I’ve seen a lot of non-animal products shoes and boots in Evans’ fall collection; it’s one of my favourite shoe sellers, since I need confortable shoes and extra wide calfs.

  4. Lisette
    August 31, 2012 / 12:27 am

    They’re probably not green, but I’ve found a number of comfy non-leather shoes at Payless Shoe Source, of all places. Not all of their styles are to my taste or are work appropriate, but it’s surprising the number I’ve found that I’ve worn for years at work.

  5. Marsha
    August 30, 2012 / 11:01 pm

    i buy Neuaura shoes and their styles out of Brazil are really great quality. i’ve been wearing a few pairs for over 3 years now. they also write on their site about how their factory manufactures responsibly meeting environmental guidelines set by their community.

  6. August 30, 2012 / 11:00 am

    Hi Allie–I love your blog and am a daily lurker. I understand the ethical issues involved with animal products but it’s not the same as being environmentally friendly (referring to one of the above reader’s comments you use). The synthetic materials shoes are made of can actually be worse for the environment and for your own health, not to mention what kind of conditions their workers labor in (is that cruelty-free?). Who knows what some of those vinyls and plastics are truly made of since much of it comes from China. And they don’t recycle or biodegrade. Some of them don’t even last through a season, which just makes more waste. It’s a difficult choice and the fashion industry in general needs to focus even more on the kinds of ethical issues they present while encouraging us all to buy buy buy. Research is good and so is contacting manufacturers directly so they know we’re paying attention. But for now it’s a balancing act. Just my 2 cents!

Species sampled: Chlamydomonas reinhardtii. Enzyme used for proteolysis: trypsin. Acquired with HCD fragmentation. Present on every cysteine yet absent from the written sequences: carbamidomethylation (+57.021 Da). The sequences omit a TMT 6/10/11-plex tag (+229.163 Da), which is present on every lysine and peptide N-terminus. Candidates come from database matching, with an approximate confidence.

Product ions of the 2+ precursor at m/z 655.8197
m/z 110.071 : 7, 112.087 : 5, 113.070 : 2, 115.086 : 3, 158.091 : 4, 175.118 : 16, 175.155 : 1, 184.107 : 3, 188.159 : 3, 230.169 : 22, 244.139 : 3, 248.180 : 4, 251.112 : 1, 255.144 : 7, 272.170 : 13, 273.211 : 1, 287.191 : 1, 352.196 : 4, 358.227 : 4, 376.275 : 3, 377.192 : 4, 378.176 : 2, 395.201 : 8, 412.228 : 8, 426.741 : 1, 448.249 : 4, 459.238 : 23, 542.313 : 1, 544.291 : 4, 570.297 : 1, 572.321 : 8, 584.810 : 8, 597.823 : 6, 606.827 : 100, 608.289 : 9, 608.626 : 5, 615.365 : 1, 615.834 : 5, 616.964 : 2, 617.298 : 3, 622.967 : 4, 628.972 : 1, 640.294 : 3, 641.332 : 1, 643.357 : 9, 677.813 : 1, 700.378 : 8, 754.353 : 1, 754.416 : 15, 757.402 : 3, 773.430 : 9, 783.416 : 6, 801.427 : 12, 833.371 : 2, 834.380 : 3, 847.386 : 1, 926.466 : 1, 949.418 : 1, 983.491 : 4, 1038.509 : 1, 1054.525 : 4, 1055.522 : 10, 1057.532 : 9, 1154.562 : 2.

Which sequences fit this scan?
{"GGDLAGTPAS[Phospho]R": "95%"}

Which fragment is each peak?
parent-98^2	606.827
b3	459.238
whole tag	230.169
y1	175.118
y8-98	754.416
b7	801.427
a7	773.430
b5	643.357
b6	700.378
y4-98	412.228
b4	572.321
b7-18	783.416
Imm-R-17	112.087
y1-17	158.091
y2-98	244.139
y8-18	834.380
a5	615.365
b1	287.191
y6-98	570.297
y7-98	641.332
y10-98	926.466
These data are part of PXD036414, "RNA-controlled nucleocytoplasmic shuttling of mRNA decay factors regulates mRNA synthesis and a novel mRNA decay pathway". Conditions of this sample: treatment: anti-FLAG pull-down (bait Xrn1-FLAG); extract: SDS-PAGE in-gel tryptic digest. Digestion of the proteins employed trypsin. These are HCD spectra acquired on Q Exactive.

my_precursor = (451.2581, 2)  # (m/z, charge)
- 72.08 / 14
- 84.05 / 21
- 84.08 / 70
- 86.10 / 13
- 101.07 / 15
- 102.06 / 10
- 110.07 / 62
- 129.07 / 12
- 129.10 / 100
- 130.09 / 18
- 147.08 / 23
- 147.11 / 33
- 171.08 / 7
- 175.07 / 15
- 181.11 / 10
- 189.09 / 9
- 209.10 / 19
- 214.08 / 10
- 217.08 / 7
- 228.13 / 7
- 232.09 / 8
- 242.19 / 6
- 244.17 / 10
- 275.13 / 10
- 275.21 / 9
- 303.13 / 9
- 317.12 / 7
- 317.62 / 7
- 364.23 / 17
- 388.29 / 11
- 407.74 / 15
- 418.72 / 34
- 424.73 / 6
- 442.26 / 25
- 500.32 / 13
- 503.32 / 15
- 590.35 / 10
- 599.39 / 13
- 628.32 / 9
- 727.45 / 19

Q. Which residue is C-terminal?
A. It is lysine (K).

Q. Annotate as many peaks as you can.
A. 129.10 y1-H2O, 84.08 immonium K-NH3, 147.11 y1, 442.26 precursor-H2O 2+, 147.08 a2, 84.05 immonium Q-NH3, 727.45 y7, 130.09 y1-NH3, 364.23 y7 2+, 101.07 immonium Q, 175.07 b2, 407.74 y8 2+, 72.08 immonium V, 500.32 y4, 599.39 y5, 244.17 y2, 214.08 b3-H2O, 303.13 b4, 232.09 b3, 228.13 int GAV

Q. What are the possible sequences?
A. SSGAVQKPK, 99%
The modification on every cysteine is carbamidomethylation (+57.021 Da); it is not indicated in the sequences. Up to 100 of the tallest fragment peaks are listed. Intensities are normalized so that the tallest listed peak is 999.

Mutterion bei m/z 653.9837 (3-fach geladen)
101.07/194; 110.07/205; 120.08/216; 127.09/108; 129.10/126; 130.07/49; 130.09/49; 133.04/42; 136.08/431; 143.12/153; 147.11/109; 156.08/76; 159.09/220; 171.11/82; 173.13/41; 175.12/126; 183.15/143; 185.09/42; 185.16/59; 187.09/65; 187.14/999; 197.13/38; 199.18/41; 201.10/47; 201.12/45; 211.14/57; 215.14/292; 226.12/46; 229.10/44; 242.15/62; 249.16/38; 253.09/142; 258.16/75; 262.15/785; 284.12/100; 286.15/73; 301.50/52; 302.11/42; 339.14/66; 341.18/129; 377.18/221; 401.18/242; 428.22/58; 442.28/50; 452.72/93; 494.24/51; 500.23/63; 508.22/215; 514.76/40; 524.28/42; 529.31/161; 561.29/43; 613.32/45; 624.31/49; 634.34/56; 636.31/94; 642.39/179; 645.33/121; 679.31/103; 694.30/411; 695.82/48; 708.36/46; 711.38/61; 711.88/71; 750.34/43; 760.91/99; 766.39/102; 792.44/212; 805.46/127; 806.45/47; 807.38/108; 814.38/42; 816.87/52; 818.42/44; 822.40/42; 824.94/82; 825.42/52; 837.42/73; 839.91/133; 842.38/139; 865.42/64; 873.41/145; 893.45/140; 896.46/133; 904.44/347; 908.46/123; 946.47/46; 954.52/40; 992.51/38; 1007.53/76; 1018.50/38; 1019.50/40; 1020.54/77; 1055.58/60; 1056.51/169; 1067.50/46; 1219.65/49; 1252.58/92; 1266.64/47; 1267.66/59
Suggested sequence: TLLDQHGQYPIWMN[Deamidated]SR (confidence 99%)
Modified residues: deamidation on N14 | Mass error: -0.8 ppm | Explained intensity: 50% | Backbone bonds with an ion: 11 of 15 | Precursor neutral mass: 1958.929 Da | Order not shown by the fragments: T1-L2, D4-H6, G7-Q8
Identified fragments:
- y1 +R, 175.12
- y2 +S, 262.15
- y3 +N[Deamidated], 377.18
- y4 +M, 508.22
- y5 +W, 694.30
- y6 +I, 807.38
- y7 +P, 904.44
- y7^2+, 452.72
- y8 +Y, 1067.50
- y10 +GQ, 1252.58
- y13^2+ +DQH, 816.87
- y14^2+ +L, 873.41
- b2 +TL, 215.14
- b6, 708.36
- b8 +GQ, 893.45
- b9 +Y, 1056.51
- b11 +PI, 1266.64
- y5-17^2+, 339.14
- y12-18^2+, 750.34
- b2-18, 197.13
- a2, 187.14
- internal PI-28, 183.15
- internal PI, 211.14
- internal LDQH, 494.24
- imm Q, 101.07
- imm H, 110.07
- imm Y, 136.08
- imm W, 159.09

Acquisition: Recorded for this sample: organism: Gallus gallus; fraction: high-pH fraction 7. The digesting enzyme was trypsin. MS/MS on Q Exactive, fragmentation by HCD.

• August 30, 2012 / 11:09 am